It is a break-up everyone saw coming.
Macy’s closed its Downtown parking garage for good on Tuesday, which means the hulking structure — and the “Love Letter to Brooklyn” poem artist Steve Powers painted across it four years ago — are not long for this world. One nearby worker says she’s not surprised — a developer bought the property last year — but will be still be sad to see the wordy mural go.
“I think it’s wonderful, but I knew it would come down,” said Sarah Giller. “With everything going on with development, it’s inevitable that the building was coming down.”
“Feelings through the ceiling, thank you Brooklyn,” wrote Powers, who created the piece with a team of artists in 2011, after local pols and neighboring businesses ordered the retail giant to spruce up the eyesore.
Hundreds of Brooklynites responded in kind, offering fond memories of the giant poem, which includes sentiments such as “Born busy as a Brooklyn bound B,” and “Every street carries us home.”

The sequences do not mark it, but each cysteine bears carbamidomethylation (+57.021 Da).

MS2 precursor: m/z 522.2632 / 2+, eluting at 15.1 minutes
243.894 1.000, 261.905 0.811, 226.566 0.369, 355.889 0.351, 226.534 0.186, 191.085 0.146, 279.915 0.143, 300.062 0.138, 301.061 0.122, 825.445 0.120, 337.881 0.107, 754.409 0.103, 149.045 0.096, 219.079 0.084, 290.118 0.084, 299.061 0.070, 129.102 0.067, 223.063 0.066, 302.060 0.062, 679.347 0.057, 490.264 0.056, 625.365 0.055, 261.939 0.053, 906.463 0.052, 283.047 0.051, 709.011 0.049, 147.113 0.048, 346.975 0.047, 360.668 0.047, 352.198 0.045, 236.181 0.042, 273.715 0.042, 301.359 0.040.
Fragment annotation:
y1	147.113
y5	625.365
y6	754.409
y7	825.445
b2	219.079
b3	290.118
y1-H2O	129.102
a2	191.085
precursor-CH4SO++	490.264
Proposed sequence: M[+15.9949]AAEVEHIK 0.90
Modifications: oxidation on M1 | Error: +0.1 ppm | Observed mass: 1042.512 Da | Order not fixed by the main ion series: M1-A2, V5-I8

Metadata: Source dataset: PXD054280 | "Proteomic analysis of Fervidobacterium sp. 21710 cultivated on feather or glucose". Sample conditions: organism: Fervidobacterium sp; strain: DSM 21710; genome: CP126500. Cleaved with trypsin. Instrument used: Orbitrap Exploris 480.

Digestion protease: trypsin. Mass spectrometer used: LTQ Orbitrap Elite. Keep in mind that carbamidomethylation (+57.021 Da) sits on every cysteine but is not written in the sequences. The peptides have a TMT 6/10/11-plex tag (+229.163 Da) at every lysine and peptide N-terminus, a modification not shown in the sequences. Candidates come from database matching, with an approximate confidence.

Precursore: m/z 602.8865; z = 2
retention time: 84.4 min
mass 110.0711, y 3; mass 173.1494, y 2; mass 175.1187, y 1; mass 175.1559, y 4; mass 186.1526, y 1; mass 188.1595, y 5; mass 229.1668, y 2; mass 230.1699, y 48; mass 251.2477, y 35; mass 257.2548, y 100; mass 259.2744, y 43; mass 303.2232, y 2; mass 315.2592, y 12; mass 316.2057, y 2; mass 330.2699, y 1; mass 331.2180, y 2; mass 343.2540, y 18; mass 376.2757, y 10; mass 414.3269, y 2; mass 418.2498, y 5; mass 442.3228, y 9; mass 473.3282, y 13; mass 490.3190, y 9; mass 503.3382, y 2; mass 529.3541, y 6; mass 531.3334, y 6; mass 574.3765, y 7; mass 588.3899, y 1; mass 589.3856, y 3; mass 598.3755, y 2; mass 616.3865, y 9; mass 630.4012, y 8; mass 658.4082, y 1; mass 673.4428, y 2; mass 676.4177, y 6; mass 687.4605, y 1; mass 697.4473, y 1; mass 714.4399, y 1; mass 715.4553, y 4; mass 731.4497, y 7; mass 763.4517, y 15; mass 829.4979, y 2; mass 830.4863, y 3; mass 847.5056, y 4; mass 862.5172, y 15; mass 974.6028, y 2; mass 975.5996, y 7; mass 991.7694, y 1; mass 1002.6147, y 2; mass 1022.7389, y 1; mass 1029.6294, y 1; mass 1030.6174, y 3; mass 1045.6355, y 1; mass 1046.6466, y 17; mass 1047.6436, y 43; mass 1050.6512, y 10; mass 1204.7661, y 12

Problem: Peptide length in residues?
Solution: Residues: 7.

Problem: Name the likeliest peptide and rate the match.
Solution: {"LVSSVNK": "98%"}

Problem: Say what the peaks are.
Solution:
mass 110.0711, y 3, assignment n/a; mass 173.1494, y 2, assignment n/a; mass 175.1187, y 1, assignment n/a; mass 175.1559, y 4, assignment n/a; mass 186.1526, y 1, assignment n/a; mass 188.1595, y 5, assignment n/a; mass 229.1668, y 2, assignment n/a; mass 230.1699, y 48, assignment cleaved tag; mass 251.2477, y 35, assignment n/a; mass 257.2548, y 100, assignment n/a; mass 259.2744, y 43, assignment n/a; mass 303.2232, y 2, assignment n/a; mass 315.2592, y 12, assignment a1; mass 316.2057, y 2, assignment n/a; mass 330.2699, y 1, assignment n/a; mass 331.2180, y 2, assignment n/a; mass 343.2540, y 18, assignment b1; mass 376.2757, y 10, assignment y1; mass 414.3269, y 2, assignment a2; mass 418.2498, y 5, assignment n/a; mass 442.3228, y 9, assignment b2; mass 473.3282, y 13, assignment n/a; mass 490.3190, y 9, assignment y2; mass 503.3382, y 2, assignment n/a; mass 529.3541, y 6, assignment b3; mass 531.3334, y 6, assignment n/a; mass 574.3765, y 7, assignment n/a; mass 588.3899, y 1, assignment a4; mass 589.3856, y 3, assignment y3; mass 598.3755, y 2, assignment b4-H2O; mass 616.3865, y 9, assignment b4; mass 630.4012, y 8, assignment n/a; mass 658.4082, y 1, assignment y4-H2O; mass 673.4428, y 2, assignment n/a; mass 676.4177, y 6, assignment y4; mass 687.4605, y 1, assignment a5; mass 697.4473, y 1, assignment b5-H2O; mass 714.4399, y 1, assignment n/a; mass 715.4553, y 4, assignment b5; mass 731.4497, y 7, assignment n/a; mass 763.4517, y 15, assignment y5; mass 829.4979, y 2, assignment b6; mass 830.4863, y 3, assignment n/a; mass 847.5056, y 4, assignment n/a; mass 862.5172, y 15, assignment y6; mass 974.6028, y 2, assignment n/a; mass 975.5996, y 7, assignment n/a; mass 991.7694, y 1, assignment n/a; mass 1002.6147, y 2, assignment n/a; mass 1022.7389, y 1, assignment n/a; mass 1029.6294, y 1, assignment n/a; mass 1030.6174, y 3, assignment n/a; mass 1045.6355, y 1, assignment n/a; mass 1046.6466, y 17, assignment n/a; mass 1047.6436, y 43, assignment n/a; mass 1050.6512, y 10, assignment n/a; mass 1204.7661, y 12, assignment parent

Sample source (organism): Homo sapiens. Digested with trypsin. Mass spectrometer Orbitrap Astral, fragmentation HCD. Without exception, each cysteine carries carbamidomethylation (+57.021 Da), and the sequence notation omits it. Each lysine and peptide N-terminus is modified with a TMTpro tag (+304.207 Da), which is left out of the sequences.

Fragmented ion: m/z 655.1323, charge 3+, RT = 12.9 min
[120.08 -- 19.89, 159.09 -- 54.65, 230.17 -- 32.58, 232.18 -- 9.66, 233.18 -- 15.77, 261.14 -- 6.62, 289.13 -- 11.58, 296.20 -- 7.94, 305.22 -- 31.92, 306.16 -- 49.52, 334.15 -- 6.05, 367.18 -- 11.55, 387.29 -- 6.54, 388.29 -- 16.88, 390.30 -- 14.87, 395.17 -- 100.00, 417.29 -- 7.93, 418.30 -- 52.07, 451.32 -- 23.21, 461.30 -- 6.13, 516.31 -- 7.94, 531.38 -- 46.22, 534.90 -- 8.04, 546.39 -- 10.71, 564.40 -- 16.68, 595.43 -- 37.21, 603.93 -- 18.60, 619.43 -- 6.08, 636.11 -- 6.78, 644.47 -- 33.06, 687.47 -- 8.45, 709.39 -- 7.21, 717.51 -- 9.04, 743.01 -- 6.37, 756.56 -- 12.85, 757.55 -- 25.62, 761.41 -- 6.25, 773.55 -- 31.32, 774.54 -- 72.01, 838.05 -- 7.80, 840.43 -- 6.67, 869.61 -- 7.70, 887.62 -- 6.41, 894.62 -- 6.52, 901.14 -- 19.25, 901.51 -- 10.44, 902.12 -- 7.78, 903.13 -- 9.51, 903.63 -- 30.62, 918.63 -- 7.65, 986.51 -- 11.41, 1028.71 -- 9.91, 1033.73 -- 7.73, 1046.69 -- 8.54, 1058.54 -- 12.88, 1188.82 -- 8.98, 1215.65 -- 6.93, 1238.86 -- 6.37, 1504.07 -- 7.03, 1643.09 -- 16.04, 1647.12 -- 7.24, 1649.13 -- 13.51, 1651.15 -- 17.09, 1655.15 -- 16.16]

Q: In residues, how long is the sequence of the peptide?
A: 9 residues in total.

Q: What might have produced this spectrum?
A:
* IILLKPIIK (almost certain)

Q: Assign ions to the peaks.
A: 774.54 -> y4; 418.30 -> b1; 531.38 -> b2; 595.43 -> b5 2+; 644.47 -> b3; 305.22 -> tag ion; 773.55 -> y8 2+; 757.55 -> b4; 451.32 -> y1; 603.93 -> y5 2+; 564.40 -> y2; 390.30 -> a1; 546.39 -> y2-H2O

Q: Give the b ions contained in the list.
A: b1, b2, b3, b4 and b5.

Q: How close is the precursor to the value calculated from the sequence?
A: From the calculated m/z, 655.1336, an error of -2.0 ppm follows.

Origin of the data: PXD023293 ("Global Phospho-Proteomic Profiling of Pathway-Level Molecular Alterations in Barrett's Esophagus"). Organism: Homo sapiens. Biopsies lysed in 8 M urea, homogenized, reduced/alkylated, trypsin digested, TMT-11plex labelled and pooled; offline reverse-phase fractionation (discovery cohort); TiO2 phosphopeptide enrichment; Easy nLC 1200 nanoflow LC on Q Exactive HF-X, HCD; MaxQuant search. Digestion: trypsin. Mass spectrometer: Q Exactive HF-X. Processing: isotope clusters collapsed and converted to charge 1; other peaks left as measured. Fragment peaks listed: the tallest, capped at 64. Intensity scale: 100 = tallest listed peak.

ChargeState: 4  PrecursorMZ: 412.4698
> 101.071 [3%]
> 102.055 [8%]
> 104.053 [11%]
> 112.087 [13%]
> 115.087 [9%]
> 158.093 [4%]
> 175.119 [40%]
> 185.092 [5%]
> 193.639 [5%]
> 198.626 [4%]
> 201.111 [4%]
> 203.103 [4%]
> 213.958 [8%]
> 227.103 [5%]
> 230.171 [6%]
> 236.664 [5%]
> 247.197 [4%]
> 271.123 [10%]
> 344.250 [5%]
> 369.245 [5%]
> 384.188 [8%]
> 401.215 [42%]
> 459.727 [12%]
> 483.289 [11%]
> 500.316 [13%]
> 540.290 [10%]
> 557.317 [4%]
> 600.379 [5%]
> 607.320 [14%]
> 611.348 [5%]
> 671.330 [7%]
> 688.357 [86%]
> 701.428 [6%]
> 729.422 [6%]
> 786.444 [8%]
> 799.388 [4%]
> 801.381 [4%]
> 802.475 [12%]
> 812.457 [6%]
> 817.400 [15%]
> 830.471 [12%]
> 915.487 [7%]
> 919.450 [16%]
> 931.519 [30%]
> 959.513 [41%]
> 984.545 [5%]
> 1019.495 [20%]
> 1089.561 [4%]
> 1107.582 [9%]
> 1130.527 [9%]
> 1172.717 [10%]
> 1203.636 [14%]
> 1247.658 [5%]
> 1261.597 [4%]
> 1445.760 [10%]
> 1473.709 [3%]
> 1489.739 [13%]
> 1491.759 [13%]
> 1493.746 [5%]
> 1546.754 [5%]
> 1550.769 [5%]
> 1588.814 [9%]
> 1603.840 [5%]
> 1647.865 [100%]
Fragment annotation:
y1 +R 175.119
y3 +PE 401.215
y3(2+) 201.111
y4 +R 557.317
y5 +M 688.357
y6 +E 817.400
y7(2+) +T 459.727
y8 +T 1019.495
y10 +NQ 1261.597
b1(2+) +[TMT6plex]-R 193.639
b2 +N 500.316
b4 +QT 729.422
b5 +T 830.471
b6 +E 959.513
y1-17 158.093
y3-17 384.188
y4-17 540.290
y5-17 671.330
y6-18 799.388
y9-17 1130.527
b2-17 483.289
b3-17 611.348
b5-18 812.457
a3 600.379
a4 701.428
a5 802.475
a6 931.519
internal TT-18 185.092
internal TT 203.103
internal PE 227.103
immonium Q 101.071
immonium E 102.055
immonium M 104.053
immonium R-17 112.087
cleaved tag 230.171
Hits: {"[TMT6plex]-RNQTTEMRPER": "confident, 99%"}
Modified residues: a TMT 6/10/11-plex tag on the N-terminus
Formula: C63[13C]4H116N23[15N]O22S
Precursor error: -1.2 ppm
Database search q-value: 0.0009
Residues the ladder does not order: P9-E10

“So heartbroken to see this go!” wrote Christie Colaprico. “Have re-read it every night on my walk home from work since moving to the neighborhood three years ago. Thank you for your beautiful artwork and words.”
The real-estate firm filed permits to remove the two skyways connecting the structure to the department store last week, and to turn the current five-story garage into a single-story retail building late last year, according to city records — though the owner is allowed to erect a far larger residential high-rise on the site under current zoning.
This will be the second Downtown Powers piece to disappear in as many years — a developer razed his subway-map-inspired work at Adams and Livingston streets last year.
Powers’ vibrant, polka-dotted sign “All I need is you and new shoes” at the corner of Fulton and Bond streets remains, but may also be endangered — developer RedSky Capital appears to be buying up all the properties on that block, though still hasn’t snapped up that specific one yet.
Powers and Tishman Speyer declined to comment.